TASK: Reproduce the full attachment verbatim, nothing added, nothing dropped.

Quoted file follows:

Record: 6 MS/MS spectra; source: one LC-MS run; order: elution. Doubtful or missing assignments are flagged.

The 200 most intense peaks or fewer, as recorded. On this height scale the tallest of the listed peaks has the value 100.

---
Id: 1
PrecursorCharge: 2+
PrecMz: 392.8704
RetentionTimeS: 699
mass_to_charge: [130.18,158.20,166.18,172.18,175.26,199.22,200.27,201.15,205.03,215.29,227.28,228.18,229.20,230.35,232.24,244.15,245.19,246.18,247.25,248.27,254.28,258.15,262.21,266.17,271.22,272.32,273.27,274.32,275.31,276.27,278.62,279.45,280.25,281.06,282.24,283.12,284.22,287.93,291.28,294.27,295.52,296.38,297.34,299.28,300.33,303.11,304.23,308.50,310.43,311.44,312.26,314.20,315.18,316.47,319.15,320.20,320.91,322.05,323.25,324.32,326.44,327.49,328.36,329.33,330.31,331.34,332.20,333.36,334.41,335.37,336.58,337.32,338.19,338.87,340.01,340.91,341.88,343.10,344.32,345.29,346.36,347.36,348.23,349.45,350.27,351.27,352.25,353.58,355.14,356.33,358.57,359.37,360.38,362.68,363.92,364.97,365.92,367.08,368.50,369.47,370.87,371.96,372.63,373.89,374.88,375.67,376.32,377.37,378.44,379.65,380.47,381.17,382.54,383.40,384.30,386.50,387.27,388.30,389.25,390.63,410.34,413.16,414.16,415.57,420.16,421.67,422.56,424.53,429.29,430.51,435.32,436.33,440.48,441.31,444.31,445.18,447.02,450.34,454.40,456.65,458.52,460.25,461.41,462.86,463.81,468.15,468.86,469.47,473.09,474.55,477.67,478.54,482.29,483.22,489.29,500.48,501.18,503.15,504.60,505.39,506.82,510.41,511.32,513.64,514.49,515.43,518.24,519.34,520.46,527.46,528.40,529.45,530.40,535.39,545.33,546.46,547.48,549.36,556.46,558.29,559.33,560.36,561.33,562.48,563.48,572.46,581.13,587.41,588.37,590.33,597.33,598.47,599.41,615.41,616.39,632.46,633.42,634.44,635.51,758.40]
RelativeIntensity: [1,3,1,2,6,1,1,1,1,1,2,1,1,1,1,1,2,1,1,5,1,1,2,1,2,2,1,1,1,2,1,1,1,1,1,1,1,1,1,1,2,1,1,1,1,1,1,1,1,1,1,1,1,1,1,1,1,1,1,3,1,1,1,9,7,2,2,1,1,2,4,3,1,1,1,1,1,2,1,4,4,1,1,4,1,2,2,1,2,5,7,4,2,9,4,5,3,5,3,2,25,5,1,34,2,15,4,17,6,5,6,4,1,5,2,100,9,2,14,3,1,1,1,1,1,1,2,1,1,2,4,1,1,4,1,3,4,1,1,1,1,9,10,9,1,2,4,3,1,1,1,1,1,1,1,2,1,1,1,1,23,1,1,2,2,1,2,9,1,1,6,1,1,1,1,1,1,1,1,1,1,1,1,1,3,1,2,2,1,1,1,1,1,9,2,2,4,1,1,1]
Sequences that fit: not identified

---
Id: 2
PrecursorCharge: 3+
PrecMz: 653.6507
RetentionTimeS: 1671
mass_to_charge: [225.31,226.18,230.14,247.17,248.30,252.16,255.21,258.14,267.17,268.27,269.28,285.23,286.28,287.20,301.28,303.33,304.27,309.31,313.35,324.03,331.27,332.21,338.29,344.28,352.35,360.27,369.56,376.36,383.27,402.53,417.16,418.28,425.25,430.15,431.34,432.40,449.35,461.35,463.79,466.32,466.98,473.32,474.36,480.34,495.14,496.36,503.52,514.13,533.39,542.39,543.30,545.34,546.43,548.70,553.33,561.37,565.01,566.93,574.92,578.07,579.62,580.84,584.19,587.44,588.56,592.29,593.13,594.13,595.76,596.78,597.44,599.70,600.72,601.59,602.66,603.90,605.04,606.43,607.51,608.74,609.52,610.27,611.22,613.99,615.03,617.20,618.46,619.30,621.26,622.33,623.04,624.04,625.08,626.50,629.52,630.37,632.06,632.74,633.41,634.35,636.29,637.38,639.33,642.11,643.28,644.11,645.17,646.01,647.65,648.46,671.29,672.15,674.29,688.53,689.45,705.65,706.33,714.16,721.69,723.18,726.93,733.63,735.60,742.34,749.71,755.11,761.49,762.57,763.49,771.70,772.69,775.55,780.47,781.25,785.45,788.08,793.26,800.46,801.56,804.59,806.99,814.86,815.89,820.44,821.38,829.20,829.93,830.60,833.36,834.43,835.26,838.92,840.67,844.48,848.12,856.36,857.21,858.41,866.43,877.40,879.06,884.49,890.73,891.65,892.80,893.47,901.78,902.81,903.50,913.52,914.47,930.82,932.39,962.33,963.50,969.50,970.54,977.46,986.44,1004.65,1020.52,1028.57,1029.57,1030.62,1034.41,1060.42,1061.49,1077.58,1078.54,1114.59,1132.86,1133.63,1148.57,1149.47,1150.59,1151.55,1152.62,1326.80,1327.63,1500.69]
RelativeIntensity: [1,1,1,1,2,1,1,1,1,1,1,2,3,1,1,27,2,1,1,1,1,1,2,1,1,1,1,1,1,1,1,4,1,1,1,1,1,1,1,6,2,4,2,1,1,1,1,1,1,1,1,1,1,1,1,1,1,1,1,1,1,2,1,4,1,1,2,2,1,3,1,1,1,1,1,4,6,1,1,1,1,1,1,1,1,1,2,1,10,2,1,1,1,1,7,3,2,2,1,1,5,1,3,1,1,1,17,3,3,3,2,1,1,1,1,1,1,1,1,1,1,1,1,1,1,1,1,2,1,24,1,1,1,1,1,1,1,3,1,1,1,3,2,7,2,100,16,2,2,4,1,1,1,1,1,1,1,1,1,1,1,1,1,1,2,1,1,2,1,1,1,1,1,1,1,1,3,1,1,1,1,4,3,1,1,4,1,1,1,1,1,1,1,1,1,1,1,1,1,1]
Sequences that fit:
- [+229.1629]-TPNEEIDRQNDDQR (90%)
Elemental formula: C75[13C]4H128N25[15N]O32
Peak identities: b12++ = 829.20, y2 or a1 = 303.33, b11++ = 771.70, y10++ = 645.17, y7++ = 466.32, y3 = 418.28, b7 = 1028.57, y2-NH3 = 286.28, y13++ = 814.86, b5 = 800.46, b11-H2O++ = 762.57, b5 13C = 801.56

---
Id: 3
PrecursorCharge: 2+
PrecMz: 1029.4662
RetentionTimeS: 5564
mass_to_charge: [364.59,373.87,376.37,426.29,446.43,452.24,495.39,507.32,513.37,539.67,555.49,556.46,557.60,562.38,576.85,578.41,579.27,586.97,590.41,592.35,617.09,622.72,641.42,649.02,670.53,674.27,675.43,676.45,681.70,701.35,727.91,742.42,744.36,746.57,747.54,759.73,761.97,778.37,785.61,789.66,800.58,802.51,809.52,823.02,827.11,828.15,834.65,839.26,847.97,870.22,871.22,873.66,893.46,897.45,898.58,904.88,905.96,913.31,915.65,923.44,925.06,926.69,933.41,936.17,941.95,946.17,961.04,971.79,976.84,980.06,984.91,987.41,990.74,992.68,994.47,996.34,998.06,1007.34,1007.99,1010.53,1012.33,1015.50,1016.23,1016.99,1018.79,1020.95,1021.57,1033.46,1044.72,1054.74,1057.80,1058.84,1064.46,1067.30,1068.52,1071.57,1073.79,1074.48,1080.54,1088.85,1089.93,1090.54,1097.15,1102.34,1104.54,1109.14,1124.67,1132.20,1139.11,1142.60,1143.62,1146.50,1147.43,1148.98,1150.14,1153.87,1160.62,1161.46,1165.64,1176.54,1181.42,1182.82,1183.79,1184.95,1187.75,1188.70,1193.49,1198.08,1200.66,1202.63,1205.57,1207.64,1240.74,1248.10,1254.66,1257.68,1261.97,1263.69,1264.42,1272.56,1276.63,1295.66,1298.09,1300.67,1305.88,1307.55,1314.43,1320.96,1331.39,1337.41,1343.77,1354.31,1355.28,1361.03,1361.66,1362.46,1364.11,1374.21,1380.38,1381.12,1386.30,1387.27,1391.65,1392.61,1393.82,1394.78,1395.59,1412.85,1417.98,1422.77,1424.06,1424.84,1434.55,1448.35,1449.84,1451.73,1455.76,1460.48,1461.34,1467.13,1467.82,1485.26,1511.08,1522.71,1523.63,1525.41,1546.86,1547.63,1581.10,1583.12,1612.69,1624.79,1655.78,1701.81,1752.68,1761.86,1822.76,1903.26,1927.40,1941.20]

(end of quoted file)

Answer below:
Record: 6 MS/MS spectra; source: one LC-MS run; order: elution. Doubtful or missing assignments are flagged.

The 200 most intense peaks or fewer, as recorded. On this height scale the tallest of the listed peaks has the value 100.

---
Id: 1
PrecursorCharge: 2+
PrecMz: 392.8704
RetentionTimeS: 699
mass_to_charge: [130.18,158.20,166.18,172.18,175.26,199.22,200.27,201.15,205.03,215.29,227.28,228.18,229.20,230.35,232.24,244.15,245.19,246.18,247.25,248.27,254.28,258.15,262.21,266.17,271.22,272.32,273.27,274.32,275.31,276.27,278.62,279.45,280.25,281.06,282.24,283.12,284.22,287.93,291.28,294.27,295.52,296.38,297.34,299.28,300.33,303.11,304.23,308.50,310.43,311.44,312.26,314.20,315.18,316.47,319.15,320.20,320.91,322.05,323.25,324.32,326.44,327.49,328.36,329.33,330.31,331.34,332.20,333.36,334.41,335.37,336.58,337.32,338.19,338.87,340.01,340.91,341.88,343.10,344.32,345.29,346.36,347.36,348.23,349.45,350.27,351.27,352.25,353.58,355.14,356.33,358.57,359.37,360.38,362.68,363.92,364.97,365.92,367.08,368.50,369.47,370.87,371.96,372.63,373.89,374.88,375.67,376.32,377.37,378.44,379.65,380.47,381.17,382.54,383.40,384.30,386.50,387.27,388.30,389.25,390.63,410.34,413.16,414.16,415.57,420.16,421.67,422.56,424.53,429.29,430.51,435.32,436.33,440.48,441.31,444.31,445.18,447.02,450.34,454.40,456.65,458.52,460.25,461.41,462.86,463.81,468.15,468.86,469.47,473.09,474.55,477.67,478.54,482.29,483.22,489.29,500.48,501.18,503.15,504.60,505.39,506.82,510.41,511.32,513.64,514.49,515.43,518.24,519.34,520.46,527.46,528.40,529.45,530.40,535.39,545.33,546.46,547.48,549.36,556.46,558.29,559.33,560.36,561.33,562.48,563.48,572.46,581.13,587.41,588.37,590.33,597.33,598.47,599.41,615.41,616.39,632.46,633.42,634.44,635.51,758.40]
RelativeIntensity: [1,3,1,2,6,1,1,1,1,1,2,1,1,1,1,1,2,1,1,5,1,1,2,1,2,2,1,1,1,2,1,1,1,1,1,1,1,1,1,1,2,1,1,1,1,1,1,1,1,1,1,1,1,1,1,1,1,1,1,3,1,1,1,9,7,2,2,1,1,2,4,3,1,1,1,1,1,2,1,4,4,1,1,4,1,2,2,1,2,5,7,4,2,9,4,5,3,5,3,2,25,5,1,34,2,15,4,17,6,5,6,4,1,5,2,100,9,2,14,3,1,1,1,1,1,1,2,1,1,2,4,1,1,4,1,3,4,1,1,1,1,9,10,9,1,2,4,3,1,1,1,1,1,1,1,2,1,1,1,1,23,1,1,2,2,1,2,9,1,1,6,1,1,1,1,1,1,1,1,1,1,1,1,1,3,1,2,2,1,1,1,1,1,9,2,2,4,1,1,1]
Sequences that fit: not identified

---
Id: 2
PrecursorCharge: 3+
PrecMz: 653.6507
RetentionTimeS: 1671
mass_to_charge: [225.31,226.18,230.14,247.17,248.30,252.16,255.21,258.14,267.17,268.27,269.28,285.23,286.28,287.20,301.28,303.33,304.27,309.31,313.35,324.03,331.27,332.21,338.29,344.28,352.35,360.27,369.56,376.36,383.27,402.53,417.16,418.28,425.25,430.15,431.34,432.40,449.35,461.35,463.79,466.32,466.98,473.32,474.36,480.34,495.14,496.36,503.52,514.13,533.39,542.39,543.30,545.34,546.43,548.70,553.33,561.37,565.01,566.93,574.92,578.07,579.62,580.84,584.19,587.44,588.56,592.29,593.13,594.13,595.76,596.78,597.44,599.70,600.72,601.59,602.66,603.90,605.04,606.43,607.51,608.74,609.52,610.27,611.22,613.99,615.03,617.20,618.46,619.30,621.26,622.33,623.04,624.04,625.08,626.50,629.52,630.37,632.06,632.74,633.41,634.35,636.29,637.38,639.33,642.11,643.28,644.11,645.17,646.01,647.65,648.46,671.29,672.15,674.29,688.53,689.45,705.65,706.33,714.16,721.69,723.18,726.93,733.63,735.60,742.34,749.71,755.11,761.49,762.57,763.49,771.70,772.69,775.55,780.47,781.25,785.45,788.08,793.26,800.46,801.56,804.59,806.99,814.86,815.89,820.44,821.38,829.20,829.93,830.60,833.36,834.43,835.26,838.92,840.67,844.48,848.12,856.36,857.21,858.41,866.43,877.40,879.06,884.49,890.73,891.65,892.80,893.47,901.78,902.81,903.50,913.52,914.47,930.82,932.39,962.33,963.50,969.50,970.54,977.46,986.44,1004.65,1020.52,1028.57,1029.57,1030.62,1034.41,1060.42,1061.49,1077.58,1078.54,1114.59,1132.86,1133.63,1148.57,1149.47,1150.59,1151.55,1152.62,1326.80,1327.63,1500.69]
RelativeIntensity: [1,1,1,1,2,1,1,1,1,1,1,2,3,1,1,27,2,1,1,1,1,1,2,1,1,1,1,1,1,1,1,4,1,1,1,1,1,1,1,6,2,4,2,1,1,1,1,1,1,1,1,1,1,1,1,1,1,1,1,1,1,2,1,4,1,1,2,2,1,3,1,1,1,1,1,4,6,1,1,1,1,1,1,1,1,1,2,1,10,2,1,1,1,1,7,3,2,2,1,1,5,1,3,1,1,1,17,3,3,3,2,1,1,1,1,1,1,1,1,1,1,1,1,1,1,1,1,2,1,24,1,1,1,1,1,1,1,3,1,1,1,3,2,7,2,100,16,2,2,4,1,1,1,1,1,1,1,1,1,1,1,1,1,1,2,1,1,2,1,1,1,1,1,1,1,1,3,1,1,1,1,4,3,1,1,4,1,1,1,1,1,1,1,1,1,1,1,1,1,1]
Sequences that fit:
- [+229.1629]-TPNEEIDRQNDDQR (90%)
Elemental formula: C75[13C]4H128N25[15N]O32
Peak identities: b12++ = 829.20, y2 or a1 = 303.33, b11++ = 771.70, y10++ = 645.17, y7++ = 466.32, y3 = 418.28, b7 = 1028.57, y2-NH3 = 286.28, y13++ = 814.86, b5 = 800.46, b11-H2O++ = 762.57, b5 13C = 801.56

---
Id: 3
PrecursorCharge: 2+
PrecMz: 1029.4662
RetentionTimeS: 5564
mass_to_charge: [364.59,373.87,376.37,426.29,446.43,452.24,495.39,507.32,513.37,539.67,555.49,556.46,557.60,562.38,576.85,578.41,579.27,586.97,590.41,592.35,617.09,622.72,641.42,649.02,670.53,674.27,675.43,676.45,681.70,701.35,727.91,742.42,744.36,746.57,747.54,759.73,761.97,778.37,785.61,789.66,800.58,802.51,809.52,823.02,827.11,828.15,834.65,839.26,847.97,870.22,871.22,873.66,893.46,897.45,898.58,904.88,905.96,913.31,915.65,923.44,925.06,926.69,933.41,936.17,941.95,946.17,961.04,971.79,976.84,980.06,984.91,987.41,990.74,992.68,994.47,996.34,998.06,1007.34,1007.99,1010.53,1012.33,1015.50,1016.23,1016.99,1018.79,1020.95,1021.57,1033.46,1044.72,1054.74,1057.80,1058.84,1064.46,1067.30,1068.52,1071.57,1073.79,1074.48,1080.54,1088.85,1089.93,1090.54,1097.15,1102.34,1104.54,1109.14,1124.67,1132.20,1139.11,1142.60,1143.62,1146.50,1147.43,1148.98,1150.14,1153.87,1160.62,1161.46,1165.64,1176.54,1181.42,1182.82,1183.79,1184.95,1187.75,1188.70,1193.49,1198.08,1200.66,1202.63,1205.57,1207.64,1240.74,1248.10,1254.66,1257.68,1261.97,1263.69,1264.42,1272.56,1276.63,1295.66,1298.09,1300.67,1305.88,1307.55,1314.43,1320.96,1331.39,1337.41,1343.77,1354.31,1355.28,1361.03,1361.66,1362.46,1364.11,1374.21,1380.38,1381.12,1386.30,1387.27,1391.65,1392.61,1393.82,1394.78,1395.59,1412.85,1417.98,1422.77,1424.06,1424.84,1434.55,1448.35,1449.84,1451.73,1455.76,1460.48,1461.34,1467.13,1467.82,1485.26,1511.08,1522.71,1523.63,1525.41,1546.86,1547.63,1581.10,1583.12,1612.69,1624.79,1655.78,1701.81,1752.68,1761.86,1822.76,1903.26,1927.40,1941.20]